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Winrock International

Volunteer Post

August Volunteer of the Month

Winrock’s August Volunteer of the Month is Ms. Erin Riley, a Rio Puerco Field Office Rangeland Management Specialist for the Bureau of Land Management (BLM) in Albuquerque, NM. Erin took a different kind of trip to do a volunteer assignment with Winrock International and USAID. Erin traveled to Zaria, Nigeria, for two weeks to assist in a farmer-to-farmer program teaching local teachers, researchers, and ranchers techniques in assessment, rangeland management monitoring, and agriculture pedagogy that can be used in developing countries. Erin commented, “Flying into Kaduna, Nigeria, the smoke was like a fog and the smell of charred earth wafted in the air”. The locals burn the fields to put nutrients back into the soil. She could see thatched roof huts in rural communities and herds of white Fulani cattle congregating under large acacia trees trying to keep cool as the airplane descended in its final approach.

In Zaria, numerous herdsmen move their cattle from Niger through Nigeria to other countries in Africa. This is a traditional migration following seasonal patterns of weather. It is done to avoid conflicts in the northeastern part of the country that causes local farmers’ crops to be sacrificed due to lack of fencing. Taking knowledge that she has learned from the BLM and explaining how the United States dealt with similar grazing issues in the 1930s was an amazing opportunity for Erin as well as the agriculture community in Zaria, Nigeria.

One of the highlights from Erin’s volunteer assignment was in Zaria was when she was talking and working with the women there. They were very interested in the differences in the USA such as it is cheaper to buy dresses already made than cloth and make your own and it was cheaper to buy drapes from the store than to make them. This was something that was difficult for them to comprehend.

Erin is hopeful that more opportunities will arise for BLM employees to share the wealth of knowledge they have, not only locally, but also to other countries through important outreach opportunities. Finding solutions to conflicts, ideas of how to sustain cattle in the dry season, and economic opportunities for agriculture professionals proved to be mutually beneficial in this instance.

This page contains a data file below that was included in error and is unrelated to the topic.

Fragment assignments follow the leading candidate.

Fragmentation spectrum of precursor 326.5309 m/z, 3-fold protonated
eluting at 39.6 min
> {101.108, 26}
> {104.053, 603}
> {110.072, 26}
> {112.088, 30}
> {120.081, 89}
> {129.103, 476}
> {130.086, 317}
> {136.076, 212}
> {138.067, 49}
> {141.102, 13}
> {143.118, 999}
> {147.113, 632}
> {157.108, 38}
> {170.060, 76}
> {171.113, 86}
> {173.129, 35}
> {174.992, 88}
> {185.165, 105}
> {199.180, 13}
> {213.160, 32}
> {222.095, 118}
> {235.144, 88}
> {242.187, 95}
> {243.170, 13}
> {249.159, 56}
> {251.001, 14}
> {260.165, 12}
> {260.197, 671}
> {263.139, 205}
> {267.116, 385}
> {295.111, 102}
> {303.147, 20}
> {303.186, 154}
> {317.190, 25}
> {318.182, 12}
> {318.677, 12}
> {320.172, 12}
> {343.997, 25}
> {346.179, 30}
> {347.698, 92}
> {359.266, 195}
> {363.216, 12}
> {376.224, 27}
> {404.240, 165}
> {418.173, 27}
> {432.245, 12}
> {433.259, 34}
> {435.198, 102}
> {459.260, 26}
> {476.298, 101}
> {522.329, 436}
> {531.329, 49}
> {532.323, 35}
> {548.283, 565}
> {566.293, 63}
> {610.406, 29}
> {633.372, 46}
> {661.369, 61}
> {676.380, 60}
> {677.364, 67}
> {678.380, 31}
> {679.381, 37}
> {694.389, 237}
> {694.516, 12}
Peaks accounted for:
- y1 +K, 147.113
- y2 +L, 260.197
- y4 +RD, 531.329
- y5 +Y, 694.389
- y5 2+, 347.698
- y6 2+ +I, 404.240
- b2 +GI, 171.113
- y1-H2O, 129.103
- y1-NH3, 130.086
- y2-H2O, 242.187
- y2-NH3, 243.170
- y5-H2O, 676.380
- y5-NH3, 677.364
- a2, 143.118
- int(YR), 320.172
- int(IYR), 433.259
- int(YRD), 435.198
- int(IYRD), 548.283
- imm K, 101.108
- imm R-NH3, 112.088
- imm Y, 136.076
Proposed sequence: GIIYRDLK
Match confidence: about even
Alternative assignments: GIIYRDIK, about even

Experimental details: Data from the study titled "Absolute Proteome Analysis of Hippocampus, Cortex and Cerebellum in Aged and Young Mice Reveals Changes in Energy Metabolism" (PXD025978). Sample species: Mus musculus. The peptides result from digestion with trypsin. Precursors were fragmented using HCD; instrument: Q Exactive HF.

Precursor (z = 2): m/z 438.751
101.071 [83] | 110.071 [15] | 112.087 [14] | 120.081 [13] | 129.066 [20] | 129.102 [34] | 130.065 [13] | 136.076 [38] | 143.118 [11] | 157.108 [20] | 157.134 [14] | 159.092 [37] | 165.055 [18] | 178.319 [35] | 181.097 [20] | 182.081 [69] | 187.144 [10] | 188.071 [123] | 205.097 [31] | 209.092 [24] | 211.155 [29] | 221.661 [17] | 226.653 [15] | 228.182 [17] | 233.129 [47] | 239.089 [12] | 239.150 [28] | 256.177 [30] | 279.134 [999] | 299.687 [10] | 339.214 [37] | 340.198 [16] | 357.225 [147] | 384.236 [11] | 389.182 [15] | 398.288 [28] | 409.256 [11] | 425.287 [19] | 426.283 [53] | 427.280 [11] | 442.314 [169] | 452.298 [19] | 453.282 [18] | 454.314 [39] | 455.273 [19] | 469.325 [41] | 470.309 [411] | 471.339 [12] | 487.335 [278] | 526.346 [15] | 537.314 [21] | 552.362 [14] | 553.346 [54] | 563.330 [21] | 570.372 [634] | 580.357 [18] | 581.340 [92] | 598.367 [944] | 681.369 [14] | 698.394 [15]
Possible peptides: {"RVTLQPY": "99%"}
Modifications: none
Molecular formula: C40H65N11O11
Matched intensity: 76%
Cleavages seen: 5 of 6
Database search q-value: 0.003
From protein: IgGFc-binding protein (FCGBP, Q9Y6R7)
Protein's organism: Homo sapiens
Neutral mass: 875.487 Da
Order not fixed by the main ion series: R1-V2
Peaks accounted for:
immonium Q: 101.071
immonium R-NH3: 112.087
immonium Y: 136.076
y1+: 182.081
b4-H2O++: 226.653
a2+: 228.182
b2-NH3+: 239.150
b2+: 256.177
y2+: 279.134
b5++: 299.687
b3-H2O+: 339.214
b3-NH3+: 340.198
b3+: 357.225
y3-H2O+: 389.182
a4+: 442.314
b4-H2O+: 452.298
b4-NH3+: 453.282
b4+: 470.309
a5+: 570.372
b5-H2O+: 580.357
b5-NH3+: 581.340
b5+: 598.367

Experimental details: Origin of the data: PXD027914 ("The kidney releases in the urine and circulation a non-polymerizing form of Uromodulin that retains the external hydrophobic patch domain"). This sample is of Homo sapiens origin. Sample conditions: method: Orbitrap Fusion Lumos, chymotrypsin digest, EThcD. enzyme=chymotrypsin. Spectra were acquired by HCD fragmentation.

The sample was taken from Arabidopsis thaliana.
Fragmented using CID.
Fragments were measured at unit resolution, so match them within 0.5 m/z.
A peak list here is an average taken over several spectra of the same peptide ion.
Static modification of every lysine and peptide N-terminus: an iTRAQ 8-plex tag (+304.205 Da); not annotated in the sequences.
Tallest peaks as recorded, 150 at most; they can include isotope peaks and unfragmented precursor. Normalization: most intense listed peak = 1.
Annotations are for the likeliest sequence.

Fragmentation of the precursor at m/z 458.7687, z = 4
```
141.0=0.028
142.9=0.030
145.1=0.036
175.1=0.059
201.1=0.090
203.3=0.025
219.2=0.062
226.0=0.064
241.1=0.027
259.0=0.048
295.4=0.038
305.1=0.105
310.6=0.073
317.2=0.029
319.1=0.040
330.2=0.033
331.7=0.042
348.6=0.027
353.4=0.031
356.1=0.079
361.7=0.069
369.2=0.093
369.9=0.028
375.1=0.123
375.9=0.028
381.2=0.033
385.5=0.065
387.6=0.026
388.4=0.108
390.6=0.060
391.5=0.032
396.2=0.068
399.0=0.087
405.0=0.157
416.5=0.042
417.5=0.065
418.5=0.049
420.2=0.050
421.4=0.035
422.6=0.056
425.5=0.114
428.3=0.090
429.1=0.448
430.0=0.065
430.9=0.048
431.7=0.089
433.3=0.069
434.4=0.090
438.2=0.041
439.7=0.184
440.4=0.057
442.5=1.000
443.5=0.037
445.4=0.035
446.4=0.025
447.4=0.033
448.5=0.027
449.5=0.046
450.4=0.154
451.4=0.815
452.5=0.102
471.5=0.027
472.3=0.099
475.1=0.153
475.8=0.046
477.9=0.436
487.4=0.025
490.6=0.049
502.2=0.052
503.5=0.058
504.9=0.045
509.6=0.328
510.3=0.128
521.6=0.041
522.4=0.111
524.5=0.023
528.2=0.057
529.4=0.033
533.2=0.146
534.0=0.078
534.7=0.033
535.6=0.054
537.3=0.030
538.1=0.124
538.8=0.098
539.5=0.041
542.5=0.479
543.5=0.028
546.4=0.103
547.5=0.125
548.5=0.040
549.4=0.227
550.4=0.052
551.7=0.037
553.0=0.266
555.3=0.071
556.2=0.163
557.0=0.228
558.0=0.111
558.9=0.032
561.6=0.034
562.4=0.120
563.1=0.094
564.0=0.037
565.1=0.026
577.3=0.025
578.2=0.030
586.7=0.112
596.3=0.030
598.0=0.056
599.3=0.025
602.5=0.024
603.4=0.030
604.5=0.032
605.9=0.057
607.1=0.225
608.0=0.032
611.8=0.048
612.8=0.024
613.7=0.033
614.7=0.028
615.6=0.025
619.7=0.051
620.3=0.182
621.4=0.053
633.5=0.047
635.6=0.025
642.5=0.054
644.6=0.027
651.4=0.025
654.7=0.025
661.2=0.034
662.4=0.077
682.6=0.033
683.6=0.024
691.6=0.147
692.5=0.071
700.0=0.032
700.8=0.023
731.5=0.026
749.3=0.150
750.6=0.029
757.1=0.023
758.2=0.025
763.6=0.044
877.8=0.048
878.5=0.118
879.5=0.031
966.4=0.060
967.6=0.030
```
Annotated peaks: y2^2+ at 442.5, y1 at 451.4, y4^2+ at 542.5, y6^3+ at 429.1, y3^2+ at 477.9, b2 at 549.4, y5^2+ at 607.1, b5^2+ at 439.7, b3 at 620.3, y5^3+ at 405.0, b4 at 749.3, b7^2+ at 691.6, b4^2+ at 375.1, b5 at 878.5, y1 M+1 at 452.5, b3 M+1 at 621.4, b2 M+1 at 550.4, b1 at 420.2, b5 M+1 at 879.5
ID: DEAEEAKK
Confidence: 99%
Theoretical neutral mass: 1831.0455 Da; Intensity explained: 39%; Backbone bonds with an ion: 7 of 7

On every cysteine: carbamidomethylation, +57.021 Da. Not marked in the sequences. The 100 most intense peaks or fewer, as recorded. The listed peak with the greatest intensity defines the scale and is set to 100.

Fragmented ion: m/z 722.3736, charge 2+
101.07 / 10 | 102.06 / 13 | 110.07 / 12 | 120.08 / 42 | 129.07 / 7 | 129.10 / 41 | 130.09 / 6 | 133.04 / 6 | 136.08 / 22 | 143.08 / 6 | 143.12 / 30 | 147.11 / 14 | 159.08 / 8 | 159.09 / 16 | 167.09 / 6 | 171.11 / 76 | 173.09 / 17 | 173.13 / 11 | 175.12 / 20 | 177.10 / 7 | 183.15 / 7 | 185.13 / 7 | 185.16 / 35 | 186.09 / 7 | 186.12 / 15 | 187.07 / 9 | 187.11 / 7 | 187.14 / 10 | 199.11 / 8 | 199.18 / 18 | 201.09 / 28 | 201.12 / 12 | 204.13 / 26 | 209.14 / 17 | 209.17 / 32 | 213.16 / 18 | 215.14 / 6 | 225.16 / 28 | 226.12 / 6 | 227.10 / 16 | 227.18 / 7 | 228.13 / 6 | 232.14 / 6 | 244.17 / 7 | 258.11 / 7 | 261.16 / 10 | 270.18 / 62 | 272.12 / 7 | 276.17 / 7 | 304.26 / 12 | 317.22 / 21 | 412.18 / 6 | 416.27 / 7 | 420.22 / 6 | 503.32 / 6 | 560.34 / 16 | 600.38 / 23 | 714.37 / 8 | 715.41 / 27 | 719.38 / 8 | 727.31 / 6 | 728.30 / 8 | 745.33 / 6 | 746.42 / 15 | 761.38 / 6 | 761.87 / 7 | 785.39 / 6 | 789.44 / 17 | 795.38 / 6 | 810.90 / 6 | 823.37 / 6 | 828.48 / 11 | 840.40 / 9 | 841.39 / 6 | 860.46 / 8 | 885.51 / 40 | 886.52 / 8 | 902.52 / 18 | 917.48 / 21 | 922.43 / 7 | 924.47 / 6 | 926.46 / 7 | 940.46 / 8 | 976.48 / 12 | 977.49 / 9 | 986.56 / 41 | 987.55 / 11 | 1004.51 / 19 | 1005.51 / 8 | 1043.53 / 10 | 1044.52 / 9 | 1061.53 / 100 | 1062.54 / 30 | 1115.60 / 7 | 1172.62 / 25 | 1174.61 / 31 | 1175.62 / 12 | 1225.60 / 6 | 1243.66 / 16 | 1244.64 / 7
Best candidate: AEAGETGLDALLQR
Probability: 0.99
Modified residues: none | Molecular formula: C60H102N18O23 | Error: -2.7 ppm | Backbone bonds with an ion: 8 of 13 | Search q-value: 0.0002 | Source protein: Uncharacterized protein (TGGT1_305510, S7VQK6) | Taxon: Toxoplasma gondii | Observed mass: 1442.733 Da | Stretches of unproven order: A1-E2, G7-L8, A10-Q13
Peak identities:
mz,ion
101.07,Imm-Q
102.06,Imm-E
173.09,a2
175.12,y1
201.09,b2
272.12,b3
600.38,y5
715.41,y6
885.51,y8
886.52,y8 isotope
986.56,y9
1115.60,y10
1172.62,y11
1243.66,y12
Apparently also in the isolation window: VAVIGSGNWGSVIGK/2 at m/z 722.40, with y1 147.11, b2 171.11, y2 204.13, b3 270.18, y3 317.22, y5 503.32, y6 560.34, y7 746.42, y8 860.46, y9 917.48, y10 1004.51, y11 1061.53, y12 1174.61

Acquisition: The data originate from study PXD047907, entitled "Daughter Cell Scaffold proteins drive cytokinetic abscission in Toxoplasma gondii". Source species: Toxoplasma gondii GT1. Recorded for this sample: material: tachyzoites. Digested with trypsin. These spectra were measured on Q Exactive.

We asked Erin to reflect on her experience as a first time Farmer-to-Farmer volunteer. She shares her thoughts below:

Why did you want to volunteer and why should people consider volunteering?

In 1999 I was a Peace Corps Volunteer in Ecuador. It was one of the best experiences of my life. Serving underserved communities is an important part of being a good global community member. The best part of volunteering is the personal growth you get from it. Sometimes you question if you really did any good or you were effective in your teaching. But if you ask yourself “did I learn anything from that experience that will make me a better citizen” most of the time the answer would be yes. You will never regret visiting this amazing place.

What made your Winrock volunteer trip distinctive? How do you feel about the support from Winrock, whether before, during or after your assignments?

The Winrock volunteer trip was distinctive to me because I have never traveled to a West African country before. The food, people, culture, landscape and most everything was very different, yet lots of things were similar. Winrock was AMAZING. From the time that I was selected for the position till the time I returned home and finished my end of assignment write up, the Winrock staff was exceptional. I would work with any of these people again.

How have your assignments made a difference in your own life? Has your assignment caused you to do anything differently once you returned?

This assignment has helped me to grow professionally. Currently, I have taken on extra assignments that deal with conflicts between cattle ranchers. This experience has given me the confidence that I can handle most any situations when dealing with difficulties at work and at home.

When your friends/family find out that your volunteer assignment aboard, what do they say or ask?

They were amazed at first. Then they wanted to know how the food was, what animals I saw, was it safe, what were people like, what was the living conditions like and many other questions. Many of my friends and family were unaware of what life was like in Nigeria as was I.

How do you feel that your volunteer assignment has contributed to creating a shared understanding across different cultures through person-to-person interactions?

This interaction has helped immensely with sharing cultures. I think both of us understood that we have more things in common than things that are different. We also were able to see people in real life and how kind, joyous and thoughtful we were. All in all, this experience was amazing and really brought out the humanity in humans and me.